Social Attitudes of Superior Boys in An Interstitial Community
Frederic M. Thrasher
Professor of Educational Sociology, New York University
INTENSIVE and extensive studies of defective and problem boys which have been undertaken in the past few years have prompted the question as to the value and methods of studying superior boys of the non-problem type. Such investigation is needed in order to obtain materials for comparison with the results of the studies of problem boys and to reveal the mechanisms of social behavior involved in normal boy life and education. A number of studies of "superior" boys have netted interesting results not only in obtaining materials for the interpretation of their own personalities and social behavior but in suggesting the advantages of employing these boys as observers and interpreters of life and problems in their own local communities.
In order to understand boy problems, it is necessary to study the boy in his habitat or his local social world and to secure a well-rounded description of the various personalities, groups, and institutions with which he comes into contact and which together constitute the local milieu within which he lives, moves, and has his being. Every child lives in his own social world. In communities where life is simple and activities are not so highly complicated as they are in modern industrial cities, particularly of the metropolitan type, this social world tends to possess a certain degree of consistency of behavior patterns. This type of cultural organization is illustrated in the simple village community of the Old World from which many of our immigrants have come. The community is organized in these cases into customs, codes, laws, and institutions which
( 237) are reflected in the consensus of social attitudes which control individuals and local groups.
The study of a child's social world in the modern industrial community of the metropolitan type, however, reveals many elements which are not consistent with each other. The social definition of the situation is confused and full of contradictions. This is partly the result of the fact that divergent social worlds which were formerly distinct have been thrown together through modern means of communication and migration and now interact and interpenetrate, for the child at least, at many points. The child of the immigrant in the American city is conditioned not only by a social world represented in the cultural background of his parents but by many other sorts of backgrounds presented by his contact with other nationalities in his local community. There are in addition, moreover, his contacts with the American community itself with all of its varied standards and its not too consistent attitudes and values.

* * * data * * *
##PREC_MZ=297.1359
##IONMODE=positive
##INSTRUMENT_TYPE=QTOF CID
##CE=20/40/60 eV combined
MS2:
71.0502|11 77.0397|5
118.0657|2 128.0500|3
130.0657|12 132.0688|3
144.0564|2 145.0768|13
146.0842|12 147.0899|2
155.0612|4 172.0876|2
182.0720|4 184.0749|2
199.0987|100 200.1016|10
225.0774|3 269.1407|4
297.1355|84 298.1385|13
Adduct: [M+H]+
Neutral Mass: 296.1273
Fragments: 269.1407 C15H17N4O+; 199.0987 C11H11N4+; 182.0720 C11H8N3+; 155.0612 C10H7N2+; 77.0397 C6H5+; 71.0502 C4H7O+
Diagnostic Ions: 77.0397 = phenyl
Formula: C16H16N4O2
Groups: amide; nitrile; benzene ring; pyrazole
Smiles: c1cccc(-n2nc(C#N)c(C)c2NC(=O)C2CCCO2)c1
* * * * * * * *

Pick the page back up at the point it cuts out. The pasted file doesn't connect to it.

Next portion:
This situation has been clearly revealed by the documents obtainable through superior boys who have provided a variety of intimate observations and interpretations of life in their local communities. The following observation illustrates the superior boy's own perception of the situation stated in his own terms.
PARENTS AND CHILDREN
It is a very warm evening. All the people on X Street between the River and S Avenue are either looking out of their windows or sitting on benches by their stoops. The Wops are on the west side of the block, the Hunkies on the southeast, and the Polacks on the northeast. All of them are speaking in their native languages-Italian, Polish, Slavish, Bohemian, Lithuanian, while the second generation are standing on the corner speaking in English. This latter group is made up of descendants of all these people and languages. That's a funny thing. The latter group speaks one language-American slang. All of them have different blood. Their parents come from almost every part of Europe but still they have that one thing in common, slang, and they discuss girls and many other things dear to their hearts, while only a few yards away from them their parents sit in cliques speaking their own language. The Italians will not mix with the
( 238) Hungarians, but the Slavs and the Hunkies will mix now and then.Why do these parents of these boys who are on the corner keep to themselves? The reason is this. As soon as the parents come over from the other side they move into the vicinity of the people who speak their own language and possibly come from the same town. Then they attend dances, church, and other social functions where only their fatherland language is spoken and they are not encouraged to learn English. The Italians will buy from an Italian man and the Hungarians will only buy their stuff from a "Magyar Uzlet," which means Hungarian store. So there is no direct contact among these people. The only time they speak to each other is when they are calling each other names. The Hungarians will make fun of the Italians because they eat spaghetti and the Italians call them in turn "goulash annihilators."
The following list of 145 documents secured from one of a group of superior boys indicates the variety of materials which may be obtained by the use of this method. There may, of course, be some overlapping of material in these